However, according to Los Angeles Times writer Harry A. Williams, an urgent telegram from Comiskey arrived in Darmody's office 10 minutes before Davis showed up -- closing the deal with Chicago. Reported Williams: "Davis was visibly disappointed. ... The sale of Terry and Mac to the White Sox was outright and for cash, delivery to be made next spring. ... Fast and brainy, Terry and McMullen [sic] not only form the youngest keystone combination in the league, but one of the best in its history. ... It was only by a small fraction of time that Terry and McMullen failed to land with New York instead of Chicago." The two players were sold for $7,000 each.27
The duo finished out the season with the Angels. McMullin hit at a solid .279 clip, with 25 doubles and 33 stolen bases (good for eighth in the league.) He was also the PCL's top sacrifice bunter, with 49. Terry was third with 39, while Vernon Tigers shortstop Swede Risberg was 10th with 30. Risberg would get another year of seasoning on the Coast before joining the White Sox in 1917.
Chicago's infield was growing more crowded by the minute. Despite some inconsistent play, Buck Weaver had been entrenched as the starting shortstop since 1912 -- and no one was going to supplant Hall of Famer Eddie Collins at second. In addition, the Sox had purchased George Moriarty from the Tigers in the offseason, hoping to add some stability at third base. McMullin, Terry and 22-year-olds Fritz Von Kolnitz and Ceylon Wright would all be competing for playing time with the veterans.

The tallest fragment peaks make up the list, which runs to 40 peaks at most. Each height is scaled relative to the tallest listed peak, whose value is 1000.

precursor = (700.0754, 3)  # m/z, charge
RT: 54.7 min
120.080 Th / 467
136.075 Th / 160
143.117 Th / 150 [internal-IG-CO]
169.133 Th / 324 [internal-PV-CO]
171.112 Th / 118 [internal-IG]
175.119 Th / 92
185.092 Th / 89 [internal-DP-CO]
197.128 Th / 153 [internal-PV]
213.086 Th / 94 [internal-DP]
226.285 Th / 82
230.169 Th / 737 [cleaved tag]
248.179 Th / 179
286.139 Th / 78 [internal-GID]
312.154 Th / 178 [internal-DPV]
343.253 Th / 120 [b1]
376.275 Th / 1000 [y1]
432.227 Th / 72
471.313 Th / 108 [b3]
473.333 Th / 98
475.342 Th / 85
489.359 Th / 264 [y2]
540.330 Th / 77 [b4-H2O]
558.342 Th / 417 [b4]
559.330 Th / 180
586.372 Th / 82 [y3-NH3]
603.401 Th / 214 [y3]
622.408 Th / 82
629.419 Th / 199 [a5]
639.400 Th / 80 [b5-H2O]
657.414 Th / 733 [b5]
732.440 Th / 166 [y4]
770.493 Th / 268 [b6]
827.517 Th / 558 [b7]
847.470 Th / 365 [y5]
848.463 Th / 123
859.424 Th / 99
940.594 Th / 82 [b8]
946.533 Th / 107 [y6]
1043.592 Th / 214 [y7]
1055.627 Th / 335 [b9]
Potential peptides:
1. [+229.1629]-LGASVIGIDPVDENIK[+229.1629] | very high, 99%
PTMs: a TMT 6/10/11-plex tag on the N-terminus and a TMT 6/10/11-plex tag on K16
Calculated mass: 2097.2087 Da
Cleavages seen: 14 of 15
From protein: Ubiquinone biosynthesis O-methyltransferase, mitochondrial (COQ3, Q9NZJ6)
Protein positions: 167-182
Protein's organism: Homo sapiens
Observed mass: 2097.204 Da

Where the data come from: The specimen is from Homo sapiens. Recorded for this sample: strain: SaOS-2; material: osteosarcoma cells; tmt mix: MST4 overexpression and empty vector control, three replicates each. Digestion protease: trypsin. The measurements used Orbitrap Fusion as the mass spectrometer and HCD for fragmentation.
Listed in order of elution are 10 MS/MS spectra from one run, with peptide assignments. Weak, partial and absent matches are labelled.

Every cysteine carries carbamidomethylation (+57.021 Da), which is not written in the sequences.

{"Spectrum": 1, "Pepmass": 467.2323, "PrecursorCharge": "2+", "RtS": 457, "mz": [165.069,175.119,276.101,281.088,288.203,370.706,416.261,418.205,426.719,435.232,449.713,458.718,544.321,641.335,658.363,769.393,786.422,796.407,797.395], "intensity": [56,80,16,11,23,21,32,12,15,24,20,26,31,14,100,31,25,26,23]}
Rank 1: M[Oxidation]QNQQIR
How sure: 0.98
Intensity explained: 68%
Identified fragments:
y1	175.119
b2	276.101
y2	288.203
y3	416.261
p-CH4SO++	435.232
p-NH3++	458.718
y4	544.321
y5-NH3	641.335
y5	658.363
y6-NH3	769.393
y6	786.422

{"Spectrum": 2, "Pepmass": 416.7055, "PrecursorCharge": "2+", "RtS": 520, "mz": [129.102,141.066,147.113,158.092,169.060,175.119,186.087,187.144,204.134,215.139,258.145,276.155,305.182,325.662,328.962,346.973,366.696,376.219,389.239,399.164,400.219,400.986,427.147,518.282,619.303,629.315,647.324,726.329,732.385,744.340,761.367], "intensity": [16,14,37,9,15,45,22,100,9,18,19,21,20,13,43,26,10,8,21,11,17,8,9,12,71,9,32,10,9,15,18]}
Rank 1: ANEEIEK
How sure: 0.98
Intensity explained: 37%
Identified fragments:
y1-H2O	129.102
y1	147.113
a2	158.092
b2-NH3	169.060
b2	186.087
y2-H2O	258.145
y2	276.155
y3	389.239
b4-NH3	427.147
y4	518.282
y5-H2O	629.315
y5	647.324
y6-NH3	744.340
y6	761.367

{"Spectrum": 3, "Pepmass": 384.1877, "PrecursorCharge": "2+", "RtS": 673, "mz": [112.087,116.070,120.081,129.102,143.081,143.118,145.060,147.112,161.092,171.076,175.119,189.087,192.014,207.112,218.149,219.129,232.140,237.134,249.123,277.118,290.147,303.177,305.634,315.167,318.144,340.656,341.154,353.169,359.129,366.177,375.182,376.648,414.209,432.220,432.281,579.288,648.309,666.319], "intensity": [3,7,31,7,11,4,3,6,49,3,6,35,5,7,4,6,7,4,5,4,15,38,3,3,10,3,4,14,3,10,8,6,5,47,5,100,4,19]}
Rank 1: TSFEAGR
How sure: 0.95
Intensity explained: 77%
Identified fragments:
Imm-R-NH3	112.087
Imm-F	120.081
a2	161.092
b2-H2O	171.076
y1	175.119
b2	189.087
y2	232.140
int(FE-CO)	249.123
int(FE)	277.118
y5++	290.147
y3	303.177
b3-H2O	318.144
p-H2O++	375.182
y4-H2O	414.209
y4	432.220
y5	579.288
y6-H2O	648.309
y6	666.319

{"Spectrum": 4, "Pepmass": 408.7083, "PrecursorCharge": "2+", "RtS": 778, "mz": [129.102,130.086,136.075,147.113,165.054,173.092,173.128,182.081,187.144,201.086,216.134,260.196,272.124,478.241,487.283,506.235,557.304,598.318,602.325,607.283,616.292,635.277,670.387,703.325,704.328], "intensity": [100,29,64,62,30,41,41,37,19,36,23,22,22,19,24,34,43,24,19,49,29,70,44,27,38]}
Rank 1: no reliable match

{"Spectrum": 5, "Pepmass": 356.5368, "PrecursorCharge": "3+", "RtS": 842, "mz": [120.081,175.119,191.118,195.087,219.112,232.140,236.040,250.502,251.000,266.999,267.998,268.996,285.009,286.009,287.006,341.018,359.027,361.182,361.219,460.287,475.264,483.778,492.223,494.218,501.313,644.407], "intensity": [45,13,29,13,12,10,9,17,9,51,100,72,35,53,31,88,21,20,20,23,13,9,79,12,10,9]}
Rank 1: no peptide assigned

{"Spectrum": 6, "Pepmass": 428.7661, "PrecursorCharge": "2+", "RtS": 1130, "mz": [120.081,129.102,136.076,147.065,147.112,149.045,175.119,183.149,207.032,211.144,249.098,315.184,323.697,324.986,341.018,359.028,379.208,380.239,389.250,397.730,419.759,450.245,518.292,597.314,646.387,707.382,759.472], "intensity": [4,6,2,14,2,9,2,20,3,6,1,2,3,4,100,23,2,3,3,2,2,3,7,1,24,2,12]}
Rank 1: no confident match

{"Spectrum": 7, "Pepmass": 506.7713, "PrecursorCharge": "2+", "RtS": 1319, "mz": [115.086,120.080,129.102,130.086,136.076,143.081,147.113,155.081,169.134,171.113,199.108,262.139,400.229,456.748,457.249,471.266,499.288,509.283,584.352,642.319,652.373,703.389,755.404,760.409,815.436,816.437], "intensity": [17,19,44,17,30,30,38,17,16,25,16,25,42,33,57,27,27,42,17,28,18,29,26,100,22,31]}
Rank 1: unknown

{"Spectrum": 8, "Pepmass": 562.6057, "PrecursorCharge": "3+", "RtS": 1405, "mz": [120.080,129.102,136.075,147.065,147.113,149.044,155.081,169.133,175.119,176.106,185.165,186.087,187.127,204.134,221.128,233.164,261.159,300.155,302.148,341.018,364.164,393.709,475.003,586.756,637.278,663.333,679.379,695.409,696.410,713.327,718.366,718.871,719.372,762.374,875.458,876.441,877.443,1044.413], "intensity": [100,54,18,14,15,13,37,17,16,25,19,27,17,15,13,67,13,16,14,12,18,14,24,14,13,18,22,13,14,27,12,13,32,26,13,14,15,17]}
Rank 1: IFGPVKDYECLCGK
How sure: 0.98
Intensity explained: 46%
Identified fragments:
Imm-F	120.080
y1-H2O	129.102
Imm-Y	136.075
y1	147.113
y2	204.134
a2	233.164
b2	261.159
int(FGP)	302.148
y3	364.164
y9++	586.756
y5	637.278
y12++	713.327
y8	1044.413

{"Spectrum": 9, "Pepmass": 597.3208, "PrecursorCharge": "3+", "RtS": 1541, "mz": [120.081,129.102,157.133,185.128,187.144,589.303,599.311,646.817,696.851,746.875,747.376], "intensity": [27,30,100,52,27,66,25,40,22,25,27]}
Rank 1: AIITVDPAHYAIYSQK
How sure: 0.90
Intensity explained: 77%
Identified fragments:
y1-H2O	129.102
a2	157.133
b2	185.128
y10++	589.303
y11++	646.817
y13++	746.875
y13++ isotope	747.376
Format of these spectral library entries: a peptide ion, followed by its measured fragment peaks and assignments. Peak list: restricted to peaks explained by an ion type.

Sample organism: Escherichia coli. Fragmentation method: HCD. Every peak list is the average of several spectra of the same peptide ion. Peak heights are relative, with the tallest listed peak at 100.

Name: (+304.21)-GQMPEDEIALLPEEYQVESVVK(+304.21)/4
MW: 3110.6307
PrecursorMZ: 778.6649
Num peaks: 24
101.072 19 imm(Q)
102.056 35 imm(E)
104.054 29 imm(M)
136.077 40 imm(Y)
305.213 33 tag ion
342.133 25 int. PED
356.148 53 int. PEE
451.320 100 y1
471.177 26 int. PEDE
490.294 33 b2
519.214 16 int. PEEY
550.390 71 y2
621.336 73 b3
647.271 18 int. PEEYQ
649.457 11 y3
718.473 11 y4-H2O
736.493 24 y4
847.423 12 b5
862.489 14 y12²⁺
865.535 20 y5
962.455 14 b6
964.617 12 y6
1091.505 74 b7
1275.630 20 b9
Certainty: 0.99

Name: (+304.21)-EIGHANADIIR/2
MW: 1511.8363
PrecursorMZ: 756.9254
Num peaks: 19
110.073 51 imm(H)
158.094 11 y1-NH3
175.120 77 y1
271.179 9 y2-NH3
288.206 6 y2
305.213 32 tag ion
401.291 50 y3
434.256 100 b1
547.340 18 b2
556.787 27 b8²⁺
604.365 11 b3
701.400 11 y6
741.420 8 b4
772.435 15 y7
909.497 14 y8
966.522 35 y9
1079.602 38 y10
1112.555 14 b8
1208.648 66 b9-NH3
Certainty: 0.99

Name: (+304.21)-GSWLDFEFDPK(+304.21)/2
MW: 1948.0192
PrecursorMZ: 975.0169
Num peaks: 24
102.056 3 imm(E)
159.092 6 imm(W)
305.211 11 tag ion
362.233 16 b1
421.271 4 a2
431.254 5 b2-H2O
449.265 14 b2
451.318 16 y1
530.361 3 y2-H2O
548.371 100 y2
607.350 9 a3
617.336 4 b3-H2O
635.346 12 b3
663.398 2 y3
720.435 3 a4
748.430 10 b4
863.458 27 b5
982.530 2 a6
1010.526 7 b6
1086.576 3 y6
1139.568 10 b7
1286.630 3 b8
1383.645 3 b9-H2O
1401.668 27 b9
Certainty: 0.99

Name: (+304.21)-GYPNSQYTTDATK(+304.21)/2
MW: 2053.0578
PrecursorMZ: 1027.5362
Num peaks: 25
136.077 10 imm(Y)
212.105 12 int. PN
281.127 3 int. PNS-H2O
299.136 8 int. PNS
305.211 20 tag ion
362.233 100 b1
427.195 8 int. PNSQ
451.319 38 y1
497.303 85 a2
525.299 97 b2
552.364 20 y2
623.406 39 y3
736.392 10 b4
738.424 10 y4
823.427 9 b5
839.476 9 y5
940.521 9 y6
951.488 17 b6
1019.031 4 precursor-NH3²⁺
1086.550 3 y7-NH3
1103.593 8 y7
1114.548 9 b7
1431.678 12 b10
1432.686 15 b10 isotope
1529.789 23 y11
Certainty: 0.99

Mac had an idea how tough it would be to break into the Sox lineup, judging by his quote in the Los Angeles Times on Oct. 15: "The only chance I would have against Collins at second base would be for Eddie to drop dead."
But other voices were more optimistic.
In Los Angeles, Harry A. Williams reported: "Chicago might be able to use McMullen [sic]. Third base is Fred's natural position and the Sox need strengthening at that point."28 Chicago Tribune writer James Crusinberry added: "(McMullin's) coming has been overshadowed by the talk of getting [Frank] Baker or [Fritz] Maisel or [Ray] Chapman. Manager [Pants] Rowland and President Comiskey had a long talk with Johnny Powers, president of the Los Angeles club, and seemed inclined to believe that they will have a star in this unknown from the west. Powers declared McMullin the best on the coast and likely to prove a sensation in the major league."29 The Atlanta Constitution reported that Mac "had a name out on the coast as a fielding flash and a kid with lots of sand [hustle]."30
But it was ex-Los Angeles Angel Terry, not McMullin, who won the shortstop's job in spring training, while Buck Weaver began the season at third base. Mac would have to wait to get a chance in the big leagues.